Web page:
With the land being worked, he focused on the restoration of a massive 1800s-era barn along with searching for a pair of vintage tractors to help with the jobs at hand. His search turned up a pair of classics in need of attention, including a rare 1953 Ford Golden Jubilee as well as a 1948 Farmall Model C. Thanks to an introduction by his brother, Craig, Kyle met with Jason Souza, owner of Fault Line Kustoms in Taunton, Massachusetts, to discuss the restoration of the tractors. With a game plan in place, Souza and his team took on bringing the gems back to factory fresh specs while also commencing the search for a barn-fresh classic Ford truck to also serve duty on the farm. Before long, Souza acted on a lead for a 1967 Ford F250 Custom Cab that had been mothballed in a local garage for the last decade. Upon arrival, the truck was completely covered, hoarder-style, with everything imaginable, making it barely visible. Once uncovered, the nicely optioned two-owner F250 truck proved it was still in solid shape, having been well cared for through the years before being put to rest. Once Kyle saw the old truck, an almost immediate bond was forged, making sure this would be the next addition to the farm. Once the deal was done, it was transported back to Fault Line Kustoms for evaluation. Far different than ordering a fresh platform, big brake kit, and a modern driveline, the restoration of the truck required a different type of approach to assemble the right grouping of parts to take on the job.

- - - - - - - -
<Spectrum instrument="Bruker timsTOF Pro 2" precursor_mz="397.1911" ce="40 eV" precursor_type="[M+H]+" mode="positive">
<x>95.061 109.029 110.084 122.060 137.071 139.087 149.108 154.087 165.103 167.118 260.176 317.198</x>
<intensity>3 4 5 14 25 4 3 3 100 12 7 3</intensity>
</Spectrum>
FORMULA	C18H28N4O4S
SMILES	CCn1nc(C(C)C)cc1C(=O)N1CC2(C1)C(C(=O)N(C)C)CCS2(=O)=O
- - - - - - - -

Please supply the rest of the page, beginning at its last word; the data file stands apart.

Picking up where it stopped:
Read More: Red Hot 1945 COE Truck